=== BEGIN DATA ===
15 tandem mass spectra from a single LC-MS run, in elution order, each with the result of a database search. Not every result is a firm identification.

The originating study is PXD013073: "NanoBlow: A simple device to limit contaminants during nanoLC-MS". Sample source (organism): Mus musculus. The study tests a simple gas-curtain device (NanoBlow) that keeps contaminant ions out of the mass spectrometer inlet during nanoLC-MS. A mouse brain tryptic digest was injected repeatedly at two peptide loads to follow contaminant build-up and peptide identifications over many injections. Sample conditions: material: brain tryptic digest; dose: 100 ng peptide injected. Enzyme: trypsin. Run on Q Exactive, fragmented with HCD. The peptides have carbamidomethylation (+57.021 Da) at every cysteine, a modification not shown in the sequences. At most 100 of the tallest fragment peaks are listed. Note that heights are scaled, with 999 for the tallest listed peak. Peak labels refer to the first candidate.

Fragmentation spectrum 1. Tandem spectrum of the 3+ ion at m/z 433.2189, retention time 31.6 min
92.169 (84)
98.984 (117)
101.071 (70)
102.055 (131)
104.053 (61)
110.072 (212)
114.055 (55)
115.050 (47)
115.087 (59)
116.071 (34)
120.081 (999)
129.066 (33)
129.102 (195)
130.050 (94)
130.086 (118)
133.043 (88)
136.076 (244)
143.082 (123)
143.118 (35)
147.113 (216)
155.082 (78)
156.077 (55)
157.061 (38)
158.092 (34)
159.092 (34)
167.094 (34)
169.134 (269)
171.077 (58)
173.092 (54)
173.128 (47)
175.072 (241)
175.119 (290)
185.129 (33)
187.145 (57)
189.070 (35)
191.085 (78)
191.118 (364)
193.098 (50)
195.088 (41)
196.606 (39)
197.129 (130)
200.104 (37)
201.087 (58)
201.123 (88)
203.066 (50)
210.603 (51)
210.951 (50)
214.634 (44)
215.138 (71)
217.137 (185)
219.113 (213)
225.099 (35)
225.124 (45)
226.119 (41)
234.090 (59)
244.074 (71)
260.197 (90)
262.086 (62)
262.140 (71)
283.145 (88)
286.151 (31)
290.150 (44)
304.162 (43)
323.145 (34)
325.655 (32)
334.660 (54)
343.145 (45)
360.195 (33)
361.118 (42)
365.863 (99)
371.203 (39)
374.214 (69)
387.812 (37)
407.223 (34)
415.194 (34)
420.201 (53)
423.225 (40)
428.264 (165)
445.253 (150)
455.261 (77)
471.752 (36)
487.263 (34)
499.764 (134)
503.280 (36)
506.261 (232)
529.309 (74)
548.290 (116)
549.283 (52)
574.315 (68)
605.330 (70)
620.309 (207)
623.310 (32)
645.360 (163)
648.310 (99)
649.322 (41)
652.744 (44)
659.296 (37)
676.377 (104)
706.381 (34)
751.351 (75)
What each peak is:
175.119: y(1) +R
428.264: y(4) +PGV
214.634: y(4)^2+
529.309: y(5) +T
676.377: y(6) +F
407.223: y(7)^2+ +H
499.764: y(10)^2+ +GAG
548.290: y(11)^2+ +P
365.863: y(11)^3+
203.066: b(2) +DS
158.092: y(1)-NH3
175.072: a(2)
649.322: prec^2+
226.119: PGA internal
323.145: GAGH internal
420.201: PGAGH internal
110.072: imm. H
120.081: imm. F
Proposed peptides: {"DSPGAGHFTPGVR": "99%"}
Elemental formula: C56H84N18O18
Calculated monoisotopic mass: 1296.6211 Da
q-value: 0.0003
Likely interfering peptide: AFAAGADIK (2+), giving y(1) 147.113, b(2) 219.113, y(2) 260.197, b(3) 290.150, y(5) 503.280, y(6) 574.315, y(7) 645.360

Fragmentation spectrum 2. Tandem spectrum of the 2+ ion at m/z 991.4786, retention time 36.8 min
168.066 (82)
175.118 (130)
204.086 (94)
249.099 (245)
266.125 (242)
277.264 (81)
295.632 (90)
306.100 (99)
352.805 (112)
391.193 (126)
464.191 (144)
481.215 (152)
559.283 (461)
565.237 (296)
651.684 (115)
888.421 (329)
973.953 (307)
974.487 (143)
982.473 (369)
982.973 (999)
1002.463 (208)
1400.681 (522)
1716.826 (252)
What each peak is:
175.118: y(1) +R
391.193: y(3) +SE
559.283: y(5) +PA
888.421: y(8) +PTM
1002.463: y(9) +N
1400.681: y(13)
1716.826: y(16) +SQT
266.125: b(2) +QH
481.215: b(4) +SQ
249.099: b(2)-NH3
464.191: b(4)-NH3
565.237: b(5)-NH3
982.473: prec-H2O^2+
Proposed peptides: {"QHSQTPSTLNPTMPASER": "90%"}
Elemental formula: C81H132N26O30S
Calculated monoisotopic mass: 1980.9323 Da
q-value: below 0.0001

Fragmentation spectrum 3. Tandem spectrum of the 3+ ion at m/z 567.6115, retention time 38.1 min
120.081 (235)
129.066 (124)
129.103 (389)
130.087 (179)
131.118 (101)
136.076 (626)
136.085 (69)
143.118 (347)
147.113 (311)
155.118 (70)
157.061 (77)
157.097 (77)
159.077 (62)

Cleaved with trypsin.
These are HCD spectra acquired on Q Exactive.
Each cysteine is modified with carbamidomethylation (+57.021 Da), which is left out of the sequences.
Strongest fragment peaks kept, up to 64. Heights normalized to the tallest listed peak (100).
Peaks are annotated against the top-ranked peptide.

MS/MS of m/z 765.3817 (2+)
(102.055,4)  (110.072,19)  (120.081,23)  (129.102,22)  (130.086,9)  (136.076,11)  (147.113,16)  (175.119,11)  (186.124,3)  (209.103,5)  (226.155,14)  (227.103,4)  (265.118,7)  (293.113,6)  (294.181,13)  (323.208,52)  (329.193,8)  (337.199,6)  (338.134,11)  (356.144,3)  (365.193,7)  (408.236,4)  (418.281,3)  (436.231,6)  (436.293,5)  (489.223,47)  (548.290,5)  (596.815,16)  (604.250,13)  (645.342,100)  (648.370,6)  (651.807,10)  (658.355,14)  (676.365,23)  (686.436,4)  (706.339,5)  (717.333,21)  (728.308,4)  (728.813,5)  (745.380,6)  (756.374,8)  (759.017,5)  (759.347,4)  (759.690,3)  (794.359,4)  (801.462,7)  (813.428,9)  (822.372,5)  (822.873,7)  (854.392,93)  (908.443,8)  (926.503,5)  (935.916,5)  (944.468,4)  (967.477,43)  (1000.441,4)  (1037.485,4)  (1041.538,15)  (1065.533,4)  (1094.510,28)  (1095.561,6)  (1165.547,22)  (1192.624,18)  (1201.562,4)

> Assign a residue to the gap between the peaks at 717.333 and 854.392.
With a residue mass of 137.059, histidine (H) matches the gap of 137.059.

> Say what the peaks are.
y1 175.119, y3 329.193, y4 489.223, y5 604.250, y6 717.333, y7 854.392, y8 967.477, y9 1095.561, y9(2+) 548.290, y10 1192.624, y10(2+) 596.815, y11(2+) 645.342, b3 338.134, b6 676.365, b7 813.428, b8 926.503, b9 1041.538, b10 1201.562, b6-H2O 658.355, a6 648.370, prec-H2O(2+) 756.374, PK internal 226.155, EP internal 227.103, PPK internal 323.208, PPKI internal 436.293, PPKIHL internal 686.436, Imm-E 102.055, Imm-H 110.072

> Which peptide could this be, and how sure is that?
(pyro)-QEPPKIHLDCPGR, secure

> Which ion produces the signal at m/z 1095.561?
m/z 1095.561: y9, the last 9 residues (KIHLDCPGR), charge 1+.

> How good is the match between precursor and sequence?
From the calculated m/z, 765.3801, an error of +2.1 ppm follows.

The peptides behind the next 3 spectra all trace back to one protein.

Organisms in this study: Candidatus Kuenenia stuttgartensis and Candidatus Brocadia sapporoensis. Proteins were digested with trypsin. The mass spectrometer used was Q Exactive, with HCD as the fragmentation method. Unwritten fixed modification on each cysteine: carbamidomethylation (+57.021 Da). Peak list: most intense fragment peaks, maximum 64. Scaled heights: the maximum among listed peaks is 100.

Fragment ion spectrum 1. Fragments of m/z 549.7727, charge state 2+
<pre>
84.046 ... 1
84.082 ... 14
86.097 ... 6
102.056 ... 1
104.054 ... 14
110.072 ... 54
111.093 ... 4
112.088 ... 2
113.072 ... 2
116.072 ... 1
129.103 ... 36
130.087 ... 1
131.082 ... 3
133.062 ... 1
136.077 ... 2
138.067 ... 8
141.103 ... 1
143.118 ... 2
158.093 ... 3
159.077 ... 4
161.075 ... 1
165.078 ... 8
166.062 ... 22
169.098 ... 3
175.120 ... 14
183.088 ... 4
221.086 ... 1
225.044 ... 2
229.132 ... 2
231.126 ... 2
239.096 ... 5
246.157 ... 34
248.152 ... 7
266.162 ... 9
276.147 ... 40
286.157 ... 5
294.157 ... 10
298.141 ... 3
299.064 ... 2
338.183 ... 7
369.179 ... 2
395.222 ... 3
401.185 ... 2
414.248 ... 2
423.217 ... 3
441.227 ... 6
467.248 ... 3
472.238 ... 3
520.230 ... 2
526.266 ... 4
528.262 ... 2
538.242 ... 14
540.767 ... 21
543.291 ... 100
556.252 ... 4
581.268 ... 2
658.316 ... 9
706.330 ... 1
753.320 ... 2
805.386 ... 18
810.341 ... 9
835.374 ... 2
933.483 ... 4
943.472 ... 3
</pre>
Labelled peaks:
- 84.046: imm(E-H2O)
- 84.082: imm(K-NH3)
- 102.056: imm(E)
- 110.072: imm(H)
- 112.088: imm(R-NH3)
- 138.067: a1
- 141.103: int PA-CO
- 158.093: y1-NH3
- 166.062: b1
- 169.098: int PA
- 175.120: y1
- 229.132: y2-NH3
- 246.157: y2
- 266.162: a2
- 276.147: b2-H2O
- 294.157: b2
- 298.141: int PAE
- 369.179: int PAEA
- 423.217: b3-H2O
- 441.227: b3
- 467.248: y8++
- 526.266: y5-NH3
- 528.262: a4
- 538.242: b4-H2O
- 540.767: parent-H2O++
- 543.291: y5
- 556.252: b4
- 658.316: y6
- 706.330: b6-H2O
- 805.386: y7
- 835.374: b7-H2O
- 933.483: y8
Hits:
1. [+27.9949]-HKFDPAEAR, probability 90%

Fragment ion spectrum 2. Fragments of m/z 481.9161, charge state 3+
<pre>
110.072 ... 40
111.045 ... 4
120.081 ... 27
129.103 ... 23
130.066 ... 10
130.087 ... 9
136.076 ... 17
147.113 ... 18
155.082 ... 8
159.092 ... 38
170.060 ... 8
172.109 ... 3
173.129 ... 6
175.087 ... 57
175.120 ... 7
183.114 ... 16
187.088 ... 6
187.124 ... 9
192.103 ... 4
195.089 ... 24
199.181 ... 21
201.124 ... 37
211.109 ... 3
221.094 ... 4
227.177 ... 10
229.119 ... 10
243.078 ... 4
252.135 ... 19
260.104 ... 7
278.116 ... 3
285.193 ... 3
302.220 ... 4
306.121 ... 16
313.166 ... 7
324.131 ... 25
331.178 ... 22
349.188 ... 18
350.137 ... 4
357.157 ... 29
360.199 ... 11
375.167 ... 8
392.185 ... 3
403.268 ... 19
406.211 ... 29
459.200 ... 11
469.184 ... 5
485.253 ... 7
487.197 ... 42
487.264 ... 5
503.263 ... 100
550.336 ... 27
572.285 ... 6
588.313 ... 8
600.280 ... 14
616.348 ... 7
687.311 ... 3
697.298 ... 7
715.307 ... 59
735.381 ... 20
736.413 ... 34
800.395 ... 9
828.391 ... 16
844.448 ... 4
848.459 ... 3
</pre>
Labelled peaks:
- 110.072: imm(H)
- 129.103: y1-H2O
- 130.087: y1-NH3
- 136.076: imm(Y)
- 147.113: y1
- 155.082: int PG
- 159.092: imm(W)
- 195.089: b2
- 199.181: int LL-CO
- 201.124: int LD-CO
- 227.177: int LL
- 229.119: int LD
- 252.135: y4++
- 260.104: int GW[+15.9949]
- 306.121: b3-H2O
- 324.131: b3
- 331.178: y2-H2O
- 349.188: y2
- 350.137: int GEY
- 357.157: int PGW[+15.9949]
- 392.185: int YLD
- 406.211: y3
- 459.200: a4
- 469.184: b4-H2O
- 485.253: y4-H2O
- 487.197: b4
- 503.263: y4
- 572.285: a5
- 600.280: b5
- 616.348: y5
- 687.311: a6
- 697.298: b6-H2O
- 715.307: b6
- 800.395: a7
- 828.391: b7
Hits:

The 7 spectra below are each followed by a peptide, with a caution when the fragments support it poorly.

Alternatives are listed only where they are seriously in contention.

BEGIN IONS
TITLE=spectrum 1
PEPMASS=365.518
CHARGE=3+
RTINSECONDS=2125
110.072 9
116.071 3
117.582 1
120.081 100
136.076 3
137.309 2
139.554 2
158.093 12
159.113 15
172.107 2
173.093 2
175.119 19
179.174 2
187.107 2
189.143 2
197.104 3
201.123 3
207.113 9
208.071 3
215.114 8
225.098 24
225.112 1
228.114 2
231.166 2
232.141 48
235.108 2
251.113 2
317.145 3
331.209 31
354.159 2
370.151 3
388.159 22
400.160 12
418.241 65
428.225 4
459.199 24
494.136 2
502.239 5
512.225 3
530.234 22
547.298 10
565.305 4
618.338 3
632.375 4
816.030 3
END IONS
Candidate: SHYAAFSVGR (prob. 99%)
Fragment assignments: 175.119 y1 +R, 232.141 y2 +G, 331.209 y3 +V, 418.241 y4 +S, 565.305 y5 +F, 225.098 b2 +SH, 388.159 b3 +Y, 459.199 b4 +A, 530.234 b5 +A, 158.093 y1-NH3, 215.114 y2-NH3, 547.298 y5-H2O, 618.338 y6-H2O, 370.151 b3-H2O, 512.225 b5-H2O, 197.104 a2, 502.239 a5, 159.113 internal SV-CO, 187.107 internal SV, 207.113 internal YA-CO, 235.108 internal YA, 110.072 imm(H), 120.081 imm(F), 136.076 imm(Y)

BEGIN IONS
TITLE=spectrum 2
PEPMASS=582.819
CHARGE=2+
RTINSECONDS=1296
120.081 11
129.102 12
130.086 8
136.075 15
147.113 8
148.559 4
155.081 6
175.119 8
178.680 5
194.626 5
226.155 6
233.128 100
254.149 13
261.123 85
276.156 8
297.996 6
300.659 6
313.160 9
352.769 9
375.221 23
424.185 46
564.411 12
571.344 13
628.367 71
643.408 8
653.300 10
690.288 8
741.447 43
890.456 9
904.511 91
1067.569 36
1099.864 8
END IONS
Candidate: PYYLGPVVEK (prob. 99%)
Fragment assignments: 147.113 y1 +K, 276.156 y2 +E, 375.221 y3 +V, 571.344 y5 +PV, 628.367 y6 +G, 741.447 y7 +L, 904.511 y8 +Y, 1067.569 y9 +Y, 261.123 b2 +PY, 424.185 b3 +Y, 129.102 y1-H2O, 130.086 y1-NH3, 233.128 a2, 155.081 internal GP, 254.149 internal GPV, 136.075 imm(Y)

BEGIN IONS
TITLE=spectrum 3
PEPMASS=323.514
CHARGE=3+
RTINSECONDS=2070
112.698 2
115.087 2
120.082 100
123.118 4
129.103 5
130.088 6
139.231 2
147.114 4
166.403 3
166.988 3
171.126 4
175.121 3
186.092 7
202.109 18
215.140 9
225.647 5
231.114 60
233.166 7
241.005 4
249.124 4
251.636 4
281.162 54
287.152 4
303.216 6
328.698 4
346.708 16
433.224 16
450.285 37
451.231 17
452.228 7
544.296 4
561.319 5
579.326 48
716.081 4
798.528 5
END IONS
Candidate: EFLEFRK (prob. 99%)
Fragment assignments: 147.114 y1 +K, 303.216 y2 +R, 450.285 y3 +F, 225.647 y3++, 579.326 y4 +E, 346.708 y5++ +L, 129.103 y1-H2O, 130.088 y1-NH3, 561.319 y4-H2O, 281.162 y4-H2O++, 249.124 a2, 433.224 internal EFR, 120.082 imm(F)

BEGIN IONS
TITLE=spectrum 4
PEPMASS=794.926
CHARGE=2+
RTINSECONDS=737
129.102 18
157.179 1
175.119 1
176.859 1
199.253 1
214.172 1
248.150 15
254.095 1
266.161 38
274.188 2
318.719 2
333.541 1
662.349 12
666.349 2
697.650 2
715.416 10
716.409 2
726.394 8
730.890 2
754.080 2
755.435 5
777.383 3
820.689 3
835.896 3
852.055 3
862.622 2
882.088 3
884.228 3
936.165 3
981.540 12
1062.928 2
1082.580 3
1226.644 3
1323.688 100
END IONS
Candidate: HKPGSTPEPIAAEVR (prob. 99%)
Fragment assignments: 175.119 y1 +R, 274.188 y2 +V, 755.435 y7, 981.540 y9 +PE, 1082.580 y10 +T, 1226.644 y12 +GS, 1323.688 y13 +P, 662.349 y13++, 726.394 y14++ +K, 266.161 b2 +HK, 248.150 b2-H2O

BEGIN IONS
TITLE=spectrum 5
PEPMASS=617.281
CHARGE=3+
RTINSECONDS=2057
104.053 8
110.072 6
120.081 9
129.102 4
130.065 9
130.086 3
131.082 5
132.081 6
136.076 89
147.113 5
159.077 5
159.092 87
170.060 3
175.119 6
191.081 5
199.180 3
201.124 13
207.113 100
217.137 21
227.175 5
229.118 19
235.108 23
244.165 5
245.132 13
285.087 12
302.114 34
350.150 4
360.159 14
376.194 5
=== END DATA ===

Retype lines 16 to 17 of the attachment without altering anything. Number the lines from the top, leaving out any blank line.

129.102 (195)
130.050 (94)